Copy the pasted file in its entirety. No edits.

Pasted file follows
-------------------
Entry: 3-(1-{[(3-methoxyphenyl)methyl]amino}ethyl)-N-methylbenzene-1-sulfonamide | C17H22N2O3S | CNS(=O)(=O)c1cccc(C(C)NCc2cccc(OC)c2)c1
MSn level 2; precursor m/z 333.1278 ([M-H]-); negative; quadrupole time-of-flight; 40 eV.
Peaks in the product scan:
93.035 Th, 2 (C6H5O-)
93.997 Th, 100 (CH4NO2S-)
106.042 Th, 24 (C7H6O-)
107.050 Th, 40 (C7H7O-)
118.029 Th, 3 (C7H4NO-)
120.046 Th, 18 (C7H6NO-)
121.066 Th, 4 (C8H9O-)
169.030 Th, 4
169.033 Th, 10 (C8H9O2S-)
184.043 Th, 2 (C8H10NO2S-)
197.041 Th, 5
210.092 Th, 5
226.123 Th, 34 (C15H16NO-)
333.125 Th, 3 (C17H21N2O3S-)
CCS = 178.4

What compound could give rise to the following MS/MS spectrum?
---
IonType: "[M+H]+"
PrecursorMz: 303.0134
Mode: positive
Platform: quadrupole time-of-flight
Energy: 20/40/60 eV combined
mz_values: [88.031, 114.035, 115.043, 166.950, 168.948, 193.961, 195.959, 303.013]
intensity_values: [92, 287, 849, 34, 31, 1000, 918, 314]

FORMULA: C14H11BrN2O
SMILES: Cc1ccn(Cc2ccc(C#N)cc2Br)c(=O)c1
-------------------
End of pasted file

Entry: 3-(1-{[(3-methoxyphenyl)methyl]amino}ethyl)-N-methylbenzene-1-sulfonamide | C17H22N2O3S | CNS(=O)(=O)c1cccc(C(C)NCc2cccc(OC)c2)c1
MSn level 2; precursor m/z 333.1278 ([M-H]-); negative; quadrupole time-of-flight; 40 eV.
Peaks in the product scan:
93.035 Th, 2 (C6H5O-)
93.997 Th, 100 (CH4NO2S-)
106.042 Th, 24 (C7H6O-)
107.050 Th, 40 (C7H7O-)
118.029 Th, 3 (C7H4NO-)
120.046 Th, 18 (C7H6NO-)
121.066 Th, 4 (C8H9O-)
169.030 Th, 4
169.033 Th, 10 (C8H9O2S-)
184.043 Th, 2 (C8H10NO2S-)
197.041 Th, 5
210.092 Th, 5
226.123 Th, 34 (C15H16NO-)
333.125 Th, 3 (C17H21N2O3S-)
CCS = 178.4

What compound could give rise to the following MS/MS spectrum?
---
IonType: "[M+H]+"
PrecursorMz: 303.0134
Mode: positive
Platform: quadrupole time-of-flight
Energy: 20/40/60 eV combined
mz_values: [88.031, 114.035, 115.043, 166.950, 168.948, 193.961, 195.959, 303.013]
intensity_values: [92, 287, 849, 34, 31, 1000, 918, 314]

FORMULA: C14H11BrN2O
SMILES: Cc1ccn(Cc2ccc(C#N)cc2Br)c(=O)c1